Allen Ginsberg's poetry never attempted short lines. I say this despite his frequent placement of four words or fewer on a line. Even with such structure, those poems retained the effect of the forty-word lines that typify his style: a pauseless cataract that might occasionally slow, but always spills on and on. To read Ginsberg is to be submerged in the process of his consciousness. He permits you only to breathe when he does.

A primary aim in these poems is to keep form and content an unbroken whole -- Ginsberg maintained that their separation lowered poetry to mere artifice, and that musicality was the necessary link between them. So he spun out lines heavily influenced by the organicity of jazz solos -- lines belonging only to the moment in which they were written, and rooted in the natural rhythms of speech. Form and content unite perfectly here. The form is bad.

I can talk about content, then, to make my case. Ginsberg rambles. He offers no hint of a point that we might tell him to stick to. For this reason, any analytical examination of his poetry is misguided, unless of course we are deconstructionists who want to stick him with sundry accusations.

	Magpie, Meadowlark, rainbow
		apparitions shifted transparent
	     down from gray cloud.
				Dogs see
				in black & white. (1)
This is a stanza, obviously, that makes no sense out of context. One may proceed to take it in context, whereupon it makes no sense. It merely fits the tone, and the tone is a disjointed spew -- slapped together are absentee leprechauns, sheep who downplay the efficacy of divine intervention, and seemingly-arbitrary transcriptions of radio personalities. Chairman Mao sticks his head in, and Hindu theology immediately flies around like it's his dandruff.

Clearly we're not dealing with T.S. Eliot here. Ginsberg, ideologically opposed to rigorous composition, left no room for a rigorous reading. This poetry arrows from his subconscious toward the reader's. In this unrelenting quest to imitate his subconscious -- to bring onto the page an internal language that was uniquely his -- Ginsberg managed only to parody human thought processes. He did not understand that putting authentic stream of consciousness up on a soapbox can only demean the source-material. Minds are made of more than words, and human experience cannot be conveyed by merely reproducing what minds say to themselves.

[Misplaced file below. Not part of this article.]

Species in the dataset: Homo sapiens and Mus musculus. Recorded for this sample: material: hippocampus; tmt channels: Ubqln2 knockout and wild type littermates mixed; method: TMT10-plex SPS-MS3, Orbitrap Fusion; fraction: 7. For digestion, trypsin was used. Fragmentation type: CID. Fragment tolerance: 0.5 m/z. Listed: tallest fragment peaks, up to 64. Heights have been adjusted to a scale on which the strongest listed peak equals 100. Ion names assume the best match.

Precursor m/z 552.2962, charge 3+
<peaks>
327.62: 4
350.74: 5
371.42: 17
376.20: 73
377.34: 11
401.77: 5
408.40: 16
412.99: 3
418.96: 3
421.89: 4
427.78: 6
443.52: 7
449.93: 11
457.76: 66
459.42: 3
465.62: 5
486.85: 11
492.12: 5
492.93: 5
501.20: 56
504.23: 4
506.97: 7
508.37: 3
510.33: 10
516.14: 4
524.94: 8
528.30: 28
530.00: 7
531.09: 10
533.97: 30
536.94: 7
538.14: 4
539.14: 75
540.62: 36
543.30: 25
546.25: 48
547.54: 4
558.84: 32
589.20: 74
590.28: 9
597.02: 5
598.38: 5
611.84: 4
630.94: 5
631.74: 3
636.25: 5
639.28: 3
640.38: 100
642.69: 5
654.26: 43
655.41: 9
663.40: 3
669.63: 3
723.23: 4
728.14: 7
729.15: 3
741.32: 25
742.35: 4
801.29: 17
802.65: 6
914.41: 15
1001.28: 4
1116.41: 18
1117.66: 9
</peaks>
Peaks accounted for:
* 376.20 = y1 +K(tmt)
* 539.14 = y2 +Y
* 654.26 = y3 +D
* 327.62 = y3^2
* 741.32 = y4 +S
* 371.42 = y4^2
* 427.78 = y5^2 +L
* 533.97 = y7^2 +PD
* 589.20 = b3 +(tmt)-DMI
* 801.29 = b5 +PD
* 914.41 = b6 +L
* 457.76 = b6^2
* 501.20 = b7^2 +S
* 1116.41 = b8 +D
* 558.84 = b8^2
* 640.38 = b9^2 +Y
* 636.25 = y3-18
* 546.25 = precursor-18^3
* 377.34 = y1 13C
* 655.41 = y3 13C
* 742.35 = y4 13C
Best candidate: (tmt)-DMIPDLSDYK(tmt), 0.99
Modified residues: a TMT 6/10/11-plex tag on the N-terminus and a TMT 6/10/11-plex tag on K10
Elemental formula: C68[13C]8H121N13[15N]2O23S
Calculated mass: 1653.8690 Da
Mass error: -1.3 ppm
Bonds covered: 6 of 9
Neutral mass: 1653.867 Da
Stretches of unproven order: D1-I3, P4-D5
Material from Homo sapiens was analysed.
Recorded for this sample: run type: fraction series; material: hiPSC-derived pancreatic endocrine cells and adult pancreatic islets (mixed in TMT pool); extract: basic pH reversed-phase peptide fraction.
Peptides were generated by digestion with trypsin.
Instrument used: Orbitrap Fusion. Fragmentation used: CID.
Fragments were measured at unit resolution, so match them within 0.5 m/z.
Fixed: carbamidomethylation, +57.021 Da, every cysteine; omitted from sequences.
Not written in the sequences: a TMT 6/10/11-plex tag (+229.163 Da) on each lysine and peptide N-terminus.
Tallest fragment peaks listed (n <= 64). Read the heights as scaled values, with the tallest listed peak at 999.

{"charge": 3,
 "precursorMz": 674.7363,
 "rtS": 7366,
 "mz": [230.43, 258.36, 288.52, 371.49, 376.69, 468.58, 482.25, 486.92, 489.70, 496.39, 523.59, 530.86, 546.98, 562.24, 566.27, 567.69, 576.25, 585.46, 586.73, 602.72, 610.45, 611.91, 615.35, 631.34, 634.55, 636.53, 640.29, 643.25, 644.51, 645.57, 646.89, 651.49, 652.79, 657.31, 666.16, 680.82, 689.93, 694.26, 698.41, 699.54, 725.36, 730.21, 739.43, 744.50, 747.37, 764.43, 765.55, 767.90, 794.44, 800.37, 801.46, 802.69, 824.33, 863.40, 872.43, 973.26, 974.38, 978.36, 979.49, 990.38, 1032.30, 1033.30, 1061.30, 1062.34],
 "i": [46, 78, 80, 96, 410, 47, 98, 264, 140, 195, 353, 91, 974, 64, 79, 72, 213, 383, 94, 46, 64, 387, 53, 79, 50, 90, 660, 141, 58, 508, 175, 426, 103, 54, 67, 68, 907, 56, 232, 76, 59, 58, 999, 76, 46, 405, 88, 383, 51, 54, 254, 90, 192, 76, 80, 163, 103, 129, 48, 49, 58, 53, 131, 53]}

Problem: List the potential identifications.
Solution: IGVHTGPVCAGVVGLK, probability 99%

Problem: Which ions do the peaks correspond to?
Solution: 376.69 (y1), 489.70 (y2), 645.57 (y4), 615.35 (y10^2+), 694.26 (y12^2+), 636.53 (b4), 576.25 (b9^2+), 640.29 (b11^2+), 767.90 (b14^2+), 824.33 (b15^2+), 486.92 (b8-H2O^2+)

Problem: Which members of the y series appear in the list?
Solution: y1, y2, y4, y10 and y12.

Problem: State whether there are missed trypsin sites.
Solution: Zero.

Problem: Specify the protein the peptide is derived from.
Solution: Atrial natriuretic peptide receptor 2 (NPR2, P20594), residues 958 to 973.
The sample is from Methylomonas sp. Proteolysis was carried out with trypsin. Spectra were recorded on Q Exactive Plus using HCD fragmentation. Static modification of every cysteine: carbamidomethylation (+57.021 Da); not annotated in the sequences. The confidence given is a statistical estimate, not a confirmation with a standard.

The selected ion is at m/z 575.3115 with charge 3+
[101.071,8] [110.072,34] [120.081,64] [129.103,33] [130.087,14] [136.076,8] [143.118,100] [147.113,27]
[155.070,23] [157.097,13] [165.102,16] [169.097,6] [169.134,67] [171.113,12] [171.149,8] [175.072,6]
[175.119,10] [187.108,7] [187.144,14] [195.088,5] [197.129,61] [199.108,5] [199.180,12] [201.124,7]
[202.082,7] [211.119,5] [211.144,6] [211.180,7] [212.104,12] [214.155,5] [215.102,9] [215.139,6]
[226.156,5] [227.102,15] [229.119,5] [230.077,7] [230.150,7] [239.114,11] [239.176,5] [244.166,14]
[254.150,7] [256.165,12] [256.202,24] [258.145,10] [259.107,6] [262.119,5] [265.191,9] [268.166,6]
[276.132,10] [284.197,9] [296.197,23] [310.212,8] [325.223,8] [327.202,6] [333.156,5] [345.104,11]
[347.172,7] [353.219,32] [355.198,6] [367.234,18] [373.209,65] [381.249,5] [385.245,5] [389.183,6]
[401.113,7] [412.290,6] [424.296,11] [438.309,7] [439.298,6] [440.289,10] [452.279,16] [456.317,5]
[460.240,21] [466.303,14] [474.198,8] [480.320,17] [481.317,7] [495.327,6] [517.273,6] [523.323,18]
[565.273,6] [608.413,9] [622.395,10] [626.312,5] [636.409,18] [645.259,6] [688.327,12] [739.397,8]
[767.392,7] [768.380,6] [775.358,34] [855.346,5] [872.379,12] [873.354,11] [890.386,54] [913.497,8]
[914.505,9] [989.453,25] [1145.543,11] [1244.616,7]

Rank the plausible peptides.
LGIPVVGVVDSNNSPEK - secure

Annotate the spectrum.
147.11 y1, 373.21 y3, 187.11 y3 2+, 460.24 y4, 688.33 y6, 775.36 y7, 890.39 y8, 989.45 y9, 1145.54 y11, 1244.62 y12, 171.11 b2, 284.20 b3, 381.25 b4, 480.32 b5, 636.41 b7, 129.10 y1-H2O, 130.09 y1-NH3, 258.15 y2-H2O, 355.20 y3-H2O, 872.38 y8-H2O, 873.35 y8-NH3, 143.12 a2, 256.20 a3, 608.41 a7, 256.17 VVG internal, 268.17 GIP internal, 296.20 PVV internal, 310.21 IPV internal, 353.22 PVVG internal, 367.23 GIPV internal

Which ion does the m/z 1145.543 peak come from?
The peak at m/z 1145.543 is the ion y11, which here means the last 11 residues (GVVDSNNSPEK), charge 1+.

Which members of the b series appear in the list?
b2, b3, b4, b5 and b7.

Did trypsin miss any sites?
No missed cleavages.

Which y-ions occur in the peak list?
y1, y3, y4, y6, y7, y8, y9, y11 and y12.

His undeniable flair comes from a sort of glossolalia -- language inflamed, geysering out, defying meaning. It illustrates the central difficulty of self-exploration for poetic material -- it's easy to find the way in, but not the way back. His poetry is stoned on itself, lost in an endless solipsistic trip. Talent per se has nothing to do with his failure. These lines ooze with talent, but are subverted by an absolute lack of discipline. They are never more than ejaculations, containing no more ideas than any other cumshot.

More abstractly, he failed because of a seemingly absolute faith that his work, once set down, could not be improved. His artistry was incredible, but denied craft. For this reason, he came off sounding like a tenth-grader who's just discovered free verse. He was far and away the best tenth-grader in the business, but his flabby, perfunctory structure demonstrated the need for an English teacher to kick his ass.

Ginsberg might have accused me of misunderstanding his goal. (Indeed, I do not understand it.) It's certainly true that he's not writing for readers who demand depth and conceptual integrity -- but I wonder who he's writing for. Much has been made of his Buddhism, and meditative practices in general; he viewed his poetic experience as a direct extension of this belief-system (2), with a focus on poetry-writing as continuous with meditative breathing technique. He spoke as he exhaled, with rhythm, and the lines flowed from him; they were inseparable from some of his mindstates. They seem, then, only intended for the reader secondarily. They are consequences of the poet, not truly his creations.

Ginsberg was a Tibetan Buddhist of the Kagyu school, but his central error reminds me of the charge often levelled at Theravadan Buddhists, who believe that no person can help any other achieve enlightenment. Ginsberg's poetry is unclear because he did not acknowledge the reader's place in poetry: to engage with the poem in an active process of understanding. His work precludes any understanding but the most passive, which can only be vacuous. Imitating too closely the technique of his beloved jazz solos, he forgets the thoughtful interplay and communication that is the meaning of that music. Perhaps to truly know Ginsberg's poems I'd have to become him. I'm not holding my breath, though, for my next incarnation.



(1) Ginsberg, Northwest Passage, in the collection Fall Of America.

(2) Ginsberg, Words And Consciousness, in Allen Verbatim (ed. Gordon Ball)
This node's title is lifted from a Maakies comic. (The strip is absolutely brilliant. You should read it.)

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